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Estate Planning After a Divorce

How to Revise Your Estate Plan After a Divorce in Florida

Estate Planning After a Divorce

Divorce can be a devastating event for your emotional health and your financial well-being. What newly divorced couples tend to forget, however, is the impact of divorce on estate planning.

Your estate plan dictates how your estate is distributed upon your death. If your plan designates a former spouse as your beneficiary after your divorce is finalized, you leave the door wide open for your ex-spouse to inherit your property and assets.

3 Steps for Revising Your Estate Plan After Divorce

Revise your estate plan as soon as your divorce is finalized. To get started, follow these three steps.

Step 1: Tear Up Your Existing Will and Create a New One

Start by getting out your paper shredder and shredding your will. Shred the original and any copies you have. Then, delete any digital copies that may exist.

Now, it’s time to start fresh and create a new will. Your will should clearly define the following.

  • The new owner(s) of your property
  • The executor (In Florida, that person is called a personal representative) in charge of handling your estate
  • The guardian who will care for your young children, if necessary

Beneficiary of Your Property

Most married couples name one another as their beneficiary. So, for most divorcing couples, revising their beneficiary on their life insurance, 401k, and similar financial contracts, is a normal step in the divorce process.

Once your divorce is finalized and your spouse is removed as your estate beneficiary, you’ll need to contact your benefits manager, bank and insurance company about designated a new beneficiary. It’s just as important to name a new beneficiary as it is to remove an old one.

If you don’t have a will, the law dictates that your estate be inherited by your closest living relative blood relatives, regardless of your wishes.

Personal Representative of Your Estate

Most married couples list their spouse as their personal representative. If you’re one of them, this is another change you’ll need to make during the divorce process.

Note: Florida law does not remove a spouse as your personal representative after a final judgment of divorce is entered by the Judge. That’s another reason why it’s best to make a proactive decision and change your will to name a new personal representative as soon as possible.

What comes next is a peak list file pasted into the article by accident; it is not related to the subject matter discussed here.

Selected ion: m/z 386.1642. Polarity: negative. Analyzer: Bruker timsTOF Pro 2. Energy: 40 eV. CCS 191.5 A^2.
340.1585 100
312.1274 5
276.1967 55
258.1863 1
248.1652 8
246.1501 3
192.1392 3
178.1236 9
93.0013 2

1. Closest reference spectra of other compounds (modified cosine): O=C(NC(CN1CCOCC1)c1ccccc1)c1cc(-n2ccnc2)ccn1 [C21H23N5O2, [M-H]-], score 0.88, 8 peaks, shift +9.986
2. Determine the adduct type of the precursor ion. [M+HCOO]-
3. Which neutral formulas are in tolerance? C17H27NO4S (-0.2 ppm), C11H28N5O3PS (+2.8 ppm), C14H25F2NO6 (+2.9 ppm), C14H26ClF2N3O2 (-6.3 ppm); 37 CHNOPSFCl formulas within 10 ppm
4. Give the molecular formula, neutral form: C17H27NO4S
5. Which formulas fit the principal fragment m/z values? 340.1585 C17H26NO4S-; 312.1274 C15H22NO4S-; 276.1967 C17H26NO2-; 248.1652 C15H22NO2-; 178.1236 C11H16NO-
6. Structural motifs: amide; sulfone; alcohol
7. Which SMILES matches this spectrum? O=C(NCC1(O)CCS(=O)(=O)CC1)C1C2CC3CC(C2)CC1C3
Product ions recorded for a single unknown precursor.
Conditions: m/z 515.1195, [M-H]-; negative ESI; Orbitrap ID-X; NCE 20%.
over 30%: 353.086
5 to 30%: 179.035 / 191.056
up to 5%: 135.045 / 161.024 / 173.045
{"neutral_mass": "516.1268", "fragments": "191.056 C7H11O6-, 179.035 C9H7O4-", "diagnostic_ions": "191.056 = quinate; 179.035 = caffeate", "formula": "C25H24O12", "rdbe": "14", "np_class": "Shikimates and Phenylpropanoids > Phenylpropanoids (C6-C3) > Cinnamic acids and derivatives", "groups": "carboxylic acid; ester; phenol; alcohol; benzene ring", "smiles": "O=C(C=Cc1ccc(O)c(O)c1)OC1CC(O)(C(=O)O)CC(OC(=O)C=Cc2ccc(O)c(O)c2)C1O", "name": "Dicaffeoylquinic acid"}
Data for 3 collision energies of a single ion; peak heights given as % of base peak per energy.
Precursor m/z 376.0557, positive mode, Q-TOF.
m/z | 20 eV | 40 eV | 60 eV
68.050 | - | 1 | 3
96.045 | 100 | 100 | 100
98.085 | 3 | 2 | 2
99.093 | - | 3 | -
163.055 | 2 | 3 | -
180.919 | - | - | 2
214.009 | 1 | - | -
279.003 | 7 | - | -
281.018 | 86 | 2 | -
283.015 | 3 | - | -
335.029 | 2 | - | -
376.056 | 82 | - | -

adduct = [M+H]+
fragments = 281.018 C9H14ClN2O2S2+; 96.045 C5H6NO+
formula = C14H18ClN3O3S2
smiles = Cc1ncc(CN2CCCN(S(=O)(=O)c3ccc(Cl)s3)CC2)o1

Guardian of Your Children

Naming a guardian for your young children is perhaps the most important reason to have a will that is up-to-date and reflective of your current wishes. If you are your children’s only living parent, naming a guardian is even more important. If your ex-spouse is living upon your death, your children will go to be raised by him or her.

There are cases, however, where a parent doesn’t want their children being raised by the other parent. Unless your ex-spouse is unfit to parent, you most likely won’t have a choice in the matter. But, if you feel it necessary, speak with your lawyer. A divorce attorney can help you draft a list of reasons why you believe your ex-spouse is unfit to parent and include it along with your revised will.

Step 2: Update the Beneficiary on Assets That Pass Outside Your Will

Some of your most valuable assets will fall outside of the parameters of your will and your will’s named beneficiary. Any accounts or policies that assign your ex-spouse as the beneficiary will need to also be changed during the divorce process.

The most common assets that fall outside of your will include:

  • Investment accounts, including retirement accounts
  • Life insurance policies
  • Pay-on-death bank accounts
  • Transfer-on-death brokerage accounts

When it comes to these out-of-will assets, your ex-spouse won’t automatically be removed as the beneficiary with a final divorce decree.

Retirement accounts like a 401(k), in particular, do not follow these same state laws and will not remove a beneficiary from an account unless a request is made to do so. These so-called qualified plans adhere to the federal law ERISA – Employee Retirement Income Security Act.

ERISA requires that your funds go to the beneficiary, even if that beneficiary is your ex-spouse. So, once your divorce is finalized, update your beneficiary on all qualified plans that adhere to federal rather than state laws.

Step 3: Name a New Power of Attorney

Like with estate plans and assets that pass outside of the will, most married couples name one another as their power of attorney. A power of attorney gives the individual you choose the authority to make healthcare and financial decisions on your behalf.

Your will should outline a power of attorney for medical decisions and one for financial decisions. By removing your ex-spouse from the equation, you can opt to name one person to both responsibilities, or choose separate power of attorney for medical versus financial decisions.

Work with A Florida Divorce Lawyer to Revise Your Estate Plan After Your Divorce

Determine the individuals who will replace your ex-spouse as beneficiaries in your will and asset accounts, and who will serve as your power of attorney. Then, have a Florida divorce lawyer update your will and formalize your new estate plan.

Contact us today for a free case evaluation. We’ll listen to your case and explain your rights. When you’re ready to work with an experienced family law attorney to revise your estate plan, please fill out the form on our Contact Us page or give us a call at (954) 880-1302.